This morning, I awoke to find myself in a new country and in a new decade. It began with a sense of relief to finally have slept more than three consecutive hours in a horizontal bed after two days of travel. I was treated to a wonderful Nepalese breakfast (rice, curry and an omelette made to order). After breakfast, we began the morning as a group working to define the term “global Jewish citizenship.” The Torah tells us to care for the other and the stranger, but what does that really mean and how can we do that with a Jewish lens?
Though my definition is in no way complete, here’s what I came up with: “Global Jewish citizenship is a state of intention in which one makes mindful micro-choices that foster open dialogue, cross-religious partnerships and international responsibility that can change a moment or change the world.”
Are we going to change the world on this trip? Likely not. But the simple and intentional decision to visit Nepal as a global Jewish citizen is a mindful micro-choice that each of us made to try to do better, to learn more and to understand our covenant with the other humans on earth.
After the session, we left the hotel to see a city come to life in Kathmandu. Bustling streets full of cars, motorcyclists, bicyclists and pedestrians filled the streets to celebrate the first day of the Ministry of Tourism’s new initiative to bring 1 million new tourists to Nepal in 2020.
After a short walk down the road, we arrived at the Embassy of Israel in Nepal, where we were greeted by Ambassador Benny Omer and Deputy Ambassador Tal Schwartzman. The embassy was established 60 years ago, only 12 years after the creation of the State of Israel. Nepal is described by many as a land-locked country lying along the southern slopes of the Himalayas and sandwiched between China and India. But Ambassador Omer advised us to consider Nepal as land-linked; a country with many partnerships. In fact, Nepal and Israel are linked in more ways than one. Israel, for instance, has the lowest point on earth (the Dead Sea) and Nepal has the highest (Mount Everest).
It was here that we learned about MASHAV, Israel’s Agency for International Development Cooperation. Through this partnership, Nepalese farmers are sent to Israel to learn irrigation techniques in order to help them increase their yield. Another initiative was to donate rice and lentils to a local government school serving low-income families so the school can provide free lunches and boost student enrollment.
From there, we walked to lunch and met with Dr. Ravindra Kumar Shakya, president of the Shalom Club Nepal (a forum for MASHAV alumni) and former vice chairman of the National Planning Commission of the Nepali government. He told us about a peace march he organized on Yom Ha’Atzmaut (Israeli Independence Day) and shared his dream that one day Nepal will become as strong as Israel. He ended by sharing his belief that education is the backbone of development. Accompanied by Dr. Shakya, we continued to our next destination, the Shanti Shikshya Mandir School, where we met with principal Sudam Gautam and his teaching staff.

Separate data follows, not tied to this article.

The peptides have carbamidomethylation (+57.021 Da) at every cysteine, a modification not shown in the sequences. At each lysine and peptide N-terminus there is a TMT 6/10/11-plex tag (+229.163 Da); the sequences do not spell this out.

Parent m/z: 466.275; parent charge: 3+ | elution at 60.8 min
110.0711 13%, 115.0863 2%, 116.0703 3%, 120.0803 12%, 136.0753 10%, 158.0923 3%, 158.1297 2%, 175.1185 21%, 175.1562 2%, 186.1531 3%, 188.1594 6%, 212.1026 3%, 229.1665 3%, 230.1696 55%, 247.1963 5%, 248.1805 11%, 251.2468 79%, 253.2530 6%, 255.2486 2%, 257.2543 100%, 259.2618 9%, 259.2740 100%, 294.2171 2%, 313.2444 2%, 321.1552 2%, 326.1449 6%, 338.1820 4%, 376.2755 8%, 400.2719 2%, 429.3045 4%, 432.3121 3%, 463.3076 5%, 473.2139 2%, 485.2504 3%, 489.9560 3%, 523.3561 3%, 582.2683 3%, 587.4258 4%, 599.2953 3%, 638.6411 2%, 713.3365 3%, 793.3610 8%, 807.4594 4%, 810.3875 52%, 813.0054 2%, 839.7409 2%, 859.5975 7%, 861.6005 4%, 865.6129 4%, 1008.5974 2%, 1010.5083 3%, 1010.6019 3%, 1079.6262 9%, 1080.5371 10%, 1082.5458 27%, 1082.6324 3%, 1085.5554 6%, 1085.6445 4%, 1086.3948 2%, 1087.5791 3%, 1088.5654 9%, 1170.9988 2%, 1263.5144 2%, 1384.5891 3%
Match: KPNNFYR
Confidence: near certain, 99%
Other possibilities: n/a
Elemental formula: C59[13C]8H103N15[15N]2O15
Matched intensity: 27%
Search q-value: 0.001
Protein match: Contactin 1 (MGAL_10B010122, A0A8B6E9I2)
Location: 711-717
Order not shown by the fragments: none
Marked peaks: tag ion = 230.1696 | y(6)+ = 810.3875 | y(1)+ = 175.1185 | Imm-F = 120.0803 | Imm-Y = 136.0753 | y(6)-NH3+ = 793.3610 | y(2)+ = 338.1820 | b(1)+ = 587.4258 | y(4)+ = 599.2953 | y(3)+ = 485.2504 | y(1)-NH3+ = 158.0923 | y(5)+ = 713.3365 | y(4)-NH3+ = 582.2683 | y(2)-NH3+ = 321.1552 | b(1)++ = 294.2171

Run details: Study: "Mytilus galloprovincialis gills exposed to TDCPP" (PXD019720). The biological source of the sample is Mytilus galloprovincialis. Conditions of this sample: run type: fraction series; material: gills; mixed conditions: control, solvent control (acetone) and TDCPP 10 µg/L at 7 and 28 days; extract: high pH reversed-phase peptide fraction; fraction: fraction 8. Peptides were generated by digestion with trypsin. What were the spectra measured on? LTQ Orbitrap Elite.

Approaching its 70th birthday, Shanti Shikshya Mandir School is a school for children ages 3 to 16 and is a recipient of the lunch program through the Israeli embassy. Serving the poorest of the poor, the free lunch program has increased the number of students who attend from 60 to 310. I was told that the school can be translated as the “Peace School” and the wall is adorned with the phrase, “If you can dream it, you can do it.”
When we entered, we were greeted by these 310 smiling faces, excited to say “namaste” to their new friends and sing songs for them. Each student was proud to show off their school logo—a hexagram, known to many of us as the Star of David. This star represents the Goddess of Education in Nepal, a beautiful connection between Jews and the Nepalese. With just a few small school rooms, these students have a passion for education and a zeal for life. Currently, I serve as the director of community engagement at Epstein Hillel School in Marblehead, so I was particularly interested to learn about the unique challenges the school faces. With bursting enrollment and extremely limited government funding, the principal struggles to provide basic school supplies and necessities.
We finished our evening in Kathmandu, which today I learned means “wooden temple city” in Nepalese, in Durbar Square, where the city’s ancient kings once ruled. Though many of these ancient temples collapsed in the 2015 earthquake, many remain, including Kumari Ghar, the palace of the living Hindu goddess Kumari. The power of the Kumari is perceived to be so strong that even a glimpse of her is believed to bring good fortune. As luck would have it, we were there to see the 6-year-old goddess emerge from her window, only for a few seconds, and with her other-worldly powers, Project Inspire was blessed for the days ahead.
As the sun sets on the first day of the new year, the new decade, I can’t help but be in awe of the enormous responsibility I carry as a global Jewish citizen. There is so much pain and suffering in this world, but there is also joy, happiness and promise for new beginnings, new partnerships and lovingkindness. What better place to begin this journey than in Nepal with Project Inspire?